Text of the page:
• Biology Human Biology Skeletal System
  • Skeletal System

    Overview

    Our skeleton serves many important functions: it is the hard, structural framework that provides the shape and form for our bodies; it helps protect organs; and it works as point of attachment for our muscles. All of this allows our body to move. The skeleton is also important for storing minerals, and skeletal bone marrow produces red blood cells. When we are born we have around 270 bones, but as we grow older, some bones fuse together and eventually we end up with around 206. To help us explain this better, we made a short “bone basics” video.

    The skeletal system is often divided into two parts: the axial skeleton and the appendicular skeleton.

    Axial Skeleton

    This skeleton consists of those bones that form the axis of the body.  They support the head, neck and core of the body. They include bones in the skull, sternum, ribs and vertebral column.

    Appendicular Skeleton

    This skeleton is made up of bones that anchor the appendages to the axial skeleton.  They include the bones in the upper and lower extremities, the shoulder girdle and the pelvic girdle.

    Types of Bones

    Bones are divided up into a few categories. Long bones are defined as bones with a body that is longer than the bone is wide. If we get asked to draw a bone in the skeleton, the long bones are usually the ones we think of. Short bones are about as wide as they are long. These are primarily found in the wrist of our hands and ankles of our feet (called the Carpal and Tarsal bones). They provide support and stability but do not allow for much movement. Then we have flat bones such as the shoulder blade, called the scapula. These are attachment points for several muscles and also provide good protection for our internal organs.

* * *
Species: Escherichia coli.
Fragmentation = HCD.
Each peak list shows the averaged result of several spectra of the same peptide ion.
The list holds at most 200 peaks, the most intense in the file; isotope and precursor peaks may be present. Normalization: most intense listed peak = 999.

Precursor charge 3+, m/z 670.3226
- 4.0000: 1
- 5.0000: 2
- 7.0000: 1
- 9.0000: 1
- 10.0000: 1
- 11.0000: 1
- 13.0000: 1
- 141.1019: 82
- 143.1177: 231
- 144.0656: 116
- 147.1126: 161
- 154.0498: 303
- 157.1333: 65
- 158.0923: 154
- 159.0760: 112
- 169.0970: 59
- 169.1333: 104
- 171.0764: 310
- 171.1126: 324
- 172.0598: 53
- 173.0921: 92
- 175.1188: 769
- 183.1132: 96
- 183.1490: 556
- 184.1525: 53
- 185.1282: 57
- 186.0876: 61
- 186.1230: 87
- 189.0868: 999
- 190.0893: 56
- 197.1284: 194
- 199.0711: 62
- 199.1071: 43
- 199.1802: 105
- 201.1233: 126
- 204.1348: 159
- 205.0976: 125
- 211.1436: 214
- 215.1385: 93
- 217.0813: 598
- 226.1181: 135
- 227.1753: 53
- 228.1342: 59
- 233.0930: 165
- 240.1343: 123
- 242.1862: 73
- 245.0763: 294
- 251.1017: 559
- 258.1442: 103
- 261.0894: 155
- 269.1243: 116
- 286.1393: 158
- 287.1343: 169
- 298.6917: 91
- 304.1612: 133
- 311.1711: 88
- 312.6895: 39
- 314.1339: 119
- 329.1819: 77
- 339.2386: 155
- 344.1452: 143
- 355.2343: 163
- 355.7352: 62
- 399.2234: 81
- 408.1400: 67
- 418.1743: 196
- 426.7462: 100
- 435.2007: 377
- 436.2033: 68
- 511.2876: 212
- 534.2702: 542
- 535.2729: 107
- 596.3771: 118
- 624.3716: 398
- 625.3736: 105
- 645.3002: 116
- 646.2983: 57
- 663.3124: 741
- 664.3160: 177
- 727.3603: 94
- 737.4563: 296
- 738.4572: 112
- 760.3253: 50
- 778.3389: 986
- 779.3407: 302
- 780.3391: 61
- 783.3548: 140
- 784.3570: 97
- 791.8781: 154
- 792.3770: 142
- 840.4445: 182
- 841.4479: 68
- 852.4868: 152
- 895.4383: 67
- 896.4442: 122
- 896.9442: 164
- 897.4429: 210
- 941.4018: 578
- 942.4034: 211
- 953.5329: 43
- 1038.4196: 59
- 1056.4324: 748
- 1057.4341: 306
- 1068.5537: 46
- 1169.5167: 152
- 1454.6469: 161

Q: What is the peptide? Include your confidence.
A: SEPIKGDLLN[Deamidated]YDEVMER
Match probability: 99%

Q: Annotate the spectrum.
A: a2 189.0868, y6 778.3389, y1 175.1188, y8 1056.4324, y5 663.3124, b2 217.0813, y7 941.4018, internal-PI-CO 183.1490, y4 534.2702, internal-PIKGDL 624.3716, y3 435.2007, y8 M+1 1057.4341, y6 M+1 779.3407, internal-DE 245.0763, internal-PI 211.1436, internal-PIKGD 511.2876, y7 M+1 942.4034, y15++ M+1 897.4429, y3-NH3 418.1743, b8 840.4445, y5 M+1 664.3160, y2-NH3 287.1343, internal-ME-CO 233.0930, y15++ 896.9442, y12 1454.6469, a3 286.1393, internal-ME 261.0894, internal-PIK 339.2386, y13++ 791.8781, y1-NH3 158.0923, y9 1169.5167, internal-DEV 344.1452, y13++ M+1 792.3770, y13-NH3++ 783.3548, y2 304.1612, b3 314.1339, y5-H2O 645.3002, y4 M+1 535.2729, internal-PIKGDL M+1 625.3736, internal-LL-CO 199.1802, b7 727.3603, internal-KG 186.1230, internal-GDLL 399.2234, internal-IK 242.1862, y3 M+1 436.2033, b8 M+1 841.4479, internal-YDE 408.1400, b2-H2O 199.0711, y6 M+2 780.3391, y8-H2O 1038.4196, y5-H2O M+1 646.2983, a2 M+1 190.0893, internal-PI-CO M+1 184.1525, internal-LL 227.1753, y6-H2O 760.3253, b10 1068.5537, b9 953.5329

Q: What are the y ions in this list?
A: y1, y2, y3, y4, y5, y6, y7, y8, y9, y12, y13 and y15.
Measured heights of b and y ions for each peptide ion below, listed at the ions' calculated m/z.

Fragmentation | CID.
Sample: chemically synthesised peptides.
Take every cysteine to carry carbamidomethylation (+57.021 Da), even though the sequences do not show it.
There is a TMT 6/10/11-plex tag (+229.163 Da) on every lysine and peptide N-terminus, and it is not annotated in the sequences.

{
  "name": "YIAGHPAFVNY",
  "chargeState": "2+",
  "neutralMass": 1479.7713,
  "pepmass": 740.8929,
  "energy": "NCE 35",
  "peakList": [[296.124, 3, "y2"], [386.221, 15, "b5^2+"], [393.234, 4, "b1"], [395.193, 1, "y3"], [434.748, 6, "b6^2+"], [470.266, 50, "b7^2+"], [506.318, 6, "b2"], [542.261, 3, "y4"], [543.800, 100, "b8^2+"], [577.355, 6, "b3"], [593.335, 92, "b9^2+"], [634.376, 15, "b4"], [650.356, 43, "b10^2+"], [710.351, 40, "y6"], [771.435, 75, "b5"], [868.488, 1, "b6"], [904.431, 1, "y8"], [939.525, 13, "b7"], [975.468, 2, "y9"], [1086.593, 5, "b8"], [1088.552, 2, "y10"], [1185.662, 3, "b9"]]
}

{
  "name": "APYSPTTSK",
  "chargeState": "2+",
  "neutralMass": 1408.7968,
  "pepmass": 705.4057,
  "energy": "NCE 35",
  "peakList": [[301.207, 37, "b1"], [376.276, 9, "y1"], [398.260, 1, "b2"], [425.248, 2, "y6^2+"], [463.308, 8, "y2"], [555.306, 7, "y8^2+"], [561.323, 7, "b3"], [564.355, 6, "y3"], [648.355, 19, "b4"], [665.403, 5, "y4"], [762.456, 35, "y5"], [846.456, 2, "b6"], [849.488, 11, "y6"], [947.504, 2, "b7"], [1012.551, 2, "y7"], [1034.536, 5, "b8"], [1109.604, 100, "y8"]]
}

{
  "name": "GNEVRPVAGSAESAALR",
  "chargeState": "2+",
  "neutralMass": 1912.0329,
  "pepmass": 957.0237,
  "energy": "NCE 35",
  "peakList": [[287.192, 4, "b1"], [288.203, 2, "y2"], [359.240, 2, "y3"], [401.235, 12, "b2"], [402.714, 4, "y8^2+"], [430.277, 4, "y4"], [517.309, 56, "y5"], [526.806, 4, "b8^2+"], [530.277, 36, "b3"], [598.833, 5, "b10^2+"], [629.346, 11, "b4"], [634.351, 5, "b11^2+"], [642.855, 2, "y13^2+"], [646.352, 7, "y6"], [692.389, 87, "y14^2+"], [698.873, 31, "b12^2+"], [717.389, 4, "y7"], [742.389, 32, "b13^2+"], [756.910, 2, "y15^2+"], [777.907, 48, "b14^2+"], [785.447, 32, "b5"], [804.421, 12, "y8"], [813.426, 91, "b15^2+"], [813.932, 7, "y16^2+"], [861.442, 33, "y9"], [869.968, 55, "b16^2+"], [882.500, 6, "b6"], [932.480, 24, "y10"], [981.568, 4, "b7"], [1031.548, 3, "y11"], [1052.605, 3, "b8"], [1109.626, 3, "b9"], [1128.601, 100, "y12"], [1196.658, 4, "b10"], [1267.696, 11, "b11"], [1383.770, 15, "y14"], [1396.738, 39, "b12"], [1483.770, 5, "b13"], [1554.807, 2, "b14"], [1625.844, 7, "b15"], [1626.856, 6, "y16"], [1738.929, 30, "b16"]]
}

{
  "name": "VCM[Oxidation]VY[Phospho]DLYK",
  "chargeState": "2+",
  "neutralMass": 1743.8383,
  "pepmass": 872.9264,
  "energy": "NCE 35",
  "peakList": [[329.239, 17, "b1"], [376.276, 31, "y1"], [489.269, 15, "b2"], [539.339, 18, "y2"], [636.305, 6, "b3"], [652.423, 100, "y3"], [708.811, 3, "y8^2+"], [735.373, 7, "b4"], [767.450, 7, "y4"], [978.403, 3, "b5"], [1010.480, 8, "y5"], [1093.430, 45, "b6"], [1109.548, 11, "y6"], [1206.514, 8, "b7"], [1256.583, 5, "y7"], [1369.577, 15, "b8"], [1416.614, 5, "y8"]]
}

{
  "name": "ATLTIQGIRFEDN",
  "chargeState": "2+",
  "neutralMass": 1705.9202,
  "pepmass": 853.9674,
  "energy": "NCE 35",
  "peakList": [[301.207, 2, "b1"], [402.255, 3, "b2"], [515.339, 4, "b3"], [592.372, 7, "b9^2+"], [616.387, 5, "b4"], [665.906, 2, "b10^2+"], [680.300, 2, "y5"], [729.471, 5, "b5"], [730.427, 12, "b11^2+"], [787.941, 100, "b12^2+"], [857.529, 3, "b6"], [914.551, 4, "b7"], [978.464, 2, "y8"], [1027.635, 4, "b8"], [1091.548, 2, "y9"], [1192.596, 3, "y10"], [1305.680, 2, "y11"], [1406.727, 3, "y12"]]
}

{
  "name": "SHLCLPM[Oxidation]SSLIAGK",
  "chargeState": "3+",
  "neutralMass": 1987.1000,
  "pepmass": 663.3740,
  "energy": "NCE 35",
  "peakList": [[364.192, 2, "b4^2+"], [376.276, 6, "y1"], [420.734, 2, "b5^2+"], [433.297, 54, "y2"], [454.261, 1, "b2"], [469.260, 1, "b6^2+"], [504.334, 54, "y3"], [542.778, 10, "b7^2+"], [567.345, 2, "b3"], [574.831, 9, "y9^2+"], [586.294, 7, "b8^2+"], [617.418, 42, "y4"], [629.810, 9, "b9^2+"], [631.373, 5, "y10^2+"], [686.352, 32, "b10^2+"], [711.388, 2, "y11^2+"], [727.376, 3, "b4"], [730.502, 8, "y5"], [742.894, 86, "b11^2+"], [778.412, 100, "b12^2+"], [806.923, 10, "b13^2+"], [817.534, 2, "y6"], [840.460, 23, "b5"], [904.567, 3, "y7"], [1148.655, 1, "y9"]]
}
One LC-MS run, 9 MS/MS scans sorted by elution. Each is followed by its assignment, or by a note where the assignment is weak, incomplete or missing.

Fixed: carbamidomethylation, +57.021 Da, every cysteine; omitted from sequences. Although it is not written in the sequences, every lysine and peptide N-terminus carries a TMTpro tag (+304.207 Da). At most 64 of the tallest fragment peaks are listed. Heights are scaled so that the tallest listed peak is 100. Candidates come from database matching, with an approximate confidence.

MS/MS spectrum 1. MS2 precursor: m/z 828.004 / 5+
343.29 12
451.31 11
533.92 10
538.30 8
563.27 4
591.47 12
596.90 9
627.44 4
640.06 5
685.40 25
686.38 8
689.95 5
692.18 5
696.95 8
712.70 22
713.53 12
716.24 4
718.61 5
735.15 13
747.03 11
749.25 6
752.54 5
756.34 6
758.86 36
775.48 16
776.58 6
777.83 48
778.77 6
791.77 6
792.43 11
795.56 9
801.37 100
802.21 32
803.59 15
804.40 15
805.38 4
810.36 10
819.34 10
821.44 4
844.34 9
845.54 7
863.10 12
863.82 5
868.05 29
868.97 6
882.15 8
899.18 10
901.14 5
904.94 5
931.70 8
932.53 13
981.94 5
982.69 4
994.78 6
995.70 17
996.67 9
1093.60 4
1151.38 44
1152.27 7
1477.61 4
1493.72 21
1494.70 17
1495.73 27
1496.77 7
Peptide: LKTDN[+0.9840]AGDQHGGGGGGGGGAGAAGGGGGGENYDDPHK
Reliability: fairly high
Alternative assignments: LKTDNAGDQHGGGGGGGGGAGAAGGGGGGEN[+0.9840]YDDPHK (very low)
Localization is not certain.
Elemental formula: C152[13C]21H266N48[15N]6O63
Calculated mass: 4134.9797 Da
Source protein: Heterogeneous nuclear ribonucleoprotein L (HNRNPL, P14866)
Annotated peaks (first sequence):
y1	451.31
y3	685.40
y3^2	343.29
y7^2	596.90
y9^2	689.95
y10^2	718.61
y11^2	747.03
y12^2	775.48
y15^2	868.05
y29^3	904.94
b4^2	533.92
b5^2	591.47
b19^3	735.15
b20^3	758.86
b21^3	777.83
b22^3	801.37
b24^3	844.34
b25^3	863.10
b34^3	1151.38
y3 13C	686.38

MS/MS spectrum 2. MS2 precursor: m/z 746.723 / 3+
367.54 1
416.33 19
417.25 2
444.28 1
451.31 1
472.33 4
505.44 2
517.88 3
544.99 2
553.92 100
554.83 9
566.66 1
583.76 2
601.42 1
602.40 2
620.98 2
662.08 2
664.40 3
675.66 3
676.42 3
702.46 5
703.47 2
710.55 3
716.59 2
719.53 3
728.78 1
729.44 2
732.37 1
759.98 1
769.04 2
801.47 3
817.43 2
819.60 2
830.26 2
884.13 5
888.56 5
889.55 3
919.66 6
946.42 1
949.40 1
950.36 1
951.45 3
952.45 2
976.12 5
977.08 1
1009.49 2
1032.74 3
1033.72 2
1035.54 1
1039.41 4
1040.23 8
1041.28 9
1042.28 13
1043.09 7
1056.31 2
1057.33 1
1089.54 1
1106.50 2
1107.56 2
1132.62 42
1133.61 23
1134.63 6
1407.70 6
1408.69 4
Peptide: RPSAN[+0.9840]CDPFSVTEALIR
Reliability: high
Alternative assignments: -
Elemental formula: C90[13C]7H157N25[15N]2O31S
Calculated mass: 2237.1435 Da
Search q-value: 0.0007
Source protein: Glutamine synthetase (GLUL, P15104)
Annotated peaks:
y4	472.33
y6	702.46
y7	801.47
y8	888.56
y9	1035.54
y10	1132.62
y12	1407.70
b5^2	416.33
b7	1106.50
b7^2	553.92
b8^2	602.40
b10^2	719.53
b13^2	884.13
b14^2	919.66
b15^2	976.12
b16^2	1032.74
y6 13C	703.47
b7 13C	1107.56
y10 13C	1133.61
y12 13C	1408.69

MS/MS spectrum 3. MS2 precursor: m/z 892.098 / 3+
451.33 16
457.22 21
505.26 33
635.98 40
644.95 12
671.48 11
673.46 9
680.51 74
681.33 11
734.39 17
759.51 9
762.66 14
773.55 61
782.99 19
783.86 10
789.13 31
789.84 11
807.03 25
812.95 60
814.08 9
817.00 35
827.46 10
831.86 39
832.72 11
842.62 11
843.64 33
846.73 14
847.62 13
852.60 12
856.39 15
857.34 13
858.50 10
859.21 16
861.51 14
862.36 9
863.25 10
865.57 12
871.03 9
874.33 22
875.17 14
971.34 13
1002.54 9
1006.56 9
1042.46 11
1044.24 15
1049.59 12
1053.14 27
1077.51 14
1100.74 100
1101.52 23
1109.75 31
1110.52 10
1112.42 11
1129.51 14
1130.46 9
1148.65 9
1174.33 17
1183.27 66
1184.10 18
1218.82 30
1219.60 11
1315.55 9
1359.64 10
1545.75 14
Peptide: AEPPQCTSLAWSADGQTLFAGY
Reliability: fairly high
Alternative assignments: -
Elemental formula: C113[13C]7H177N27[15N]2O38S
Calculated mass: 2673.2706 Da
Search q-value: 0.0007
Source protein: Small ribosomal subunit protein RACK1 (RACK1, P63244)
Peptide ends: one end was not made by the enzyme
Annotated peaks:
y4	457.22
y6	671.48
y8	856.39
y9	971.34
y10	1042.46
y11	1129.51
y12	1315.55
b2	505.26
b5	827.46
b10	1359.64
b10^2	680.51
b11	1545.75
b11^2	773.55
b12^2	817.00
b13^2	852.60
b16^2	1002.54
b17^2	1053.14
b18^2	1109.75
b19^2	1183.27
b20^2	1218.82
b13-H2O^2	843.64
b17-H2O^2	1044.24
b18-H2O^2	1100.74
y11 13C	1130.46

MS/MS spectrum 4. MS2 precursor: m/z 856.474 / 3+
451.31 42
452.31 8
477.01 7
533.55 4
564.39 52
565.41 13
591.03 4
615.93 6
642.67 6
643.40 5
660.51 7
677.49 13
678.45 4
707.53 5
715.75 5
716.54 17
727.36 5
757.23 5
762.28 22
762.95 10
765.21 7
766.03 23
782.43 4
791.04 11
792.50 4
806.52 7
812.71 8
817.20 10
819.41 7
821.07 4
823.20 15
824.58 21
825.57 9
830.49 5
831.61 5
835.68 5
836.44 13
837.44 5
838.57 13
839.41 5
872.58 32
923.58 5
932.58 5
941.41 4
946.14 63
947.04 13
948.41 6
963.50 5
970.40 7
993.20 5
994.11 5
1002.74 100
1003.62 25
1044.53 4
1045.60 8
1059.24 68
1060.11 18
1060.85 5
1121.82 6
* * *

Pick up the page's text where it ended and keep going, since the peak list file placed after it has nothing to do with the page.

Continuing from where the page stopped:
The fourth type of bone are called irregular bones. All the Vertebrae that make up our backbone are irregular. Their shape are just like the name implies–not very regular. The lower jaw bone is another example of an irregular bone.

    What is Bone Tissue?

    Bone tissue is in no way dead tissue. If that was the case we would be in serious trouble after a bone fracture. Bone tissue is continuously being replaced and rebuilt by bone-forming cells called osteoblasts and their counterparts the osteoclasts, cells that instead break down bone tissue. The outside of a bone is made up of compact bone tissue, also called cortical bone. It is smooth and solid with a low porosity. The bone tissue inside of the bones is very different. It is much more porous which gives space to a network of blood vessels and bone marrow. This spongy interior is referred to as cancellous or trabecular bone. Because of its porous nature it is much lighter than the cortical outside.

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    Written by Rob Nelson

    Rob is an ecologist from the University of Hawaii. He is also an award winning filmmaker. As principle director of the Untamed Science productions his goal is to create videos and content that are both entertaining and educational. When he's not making science content, he races slalom kayaks and skydives.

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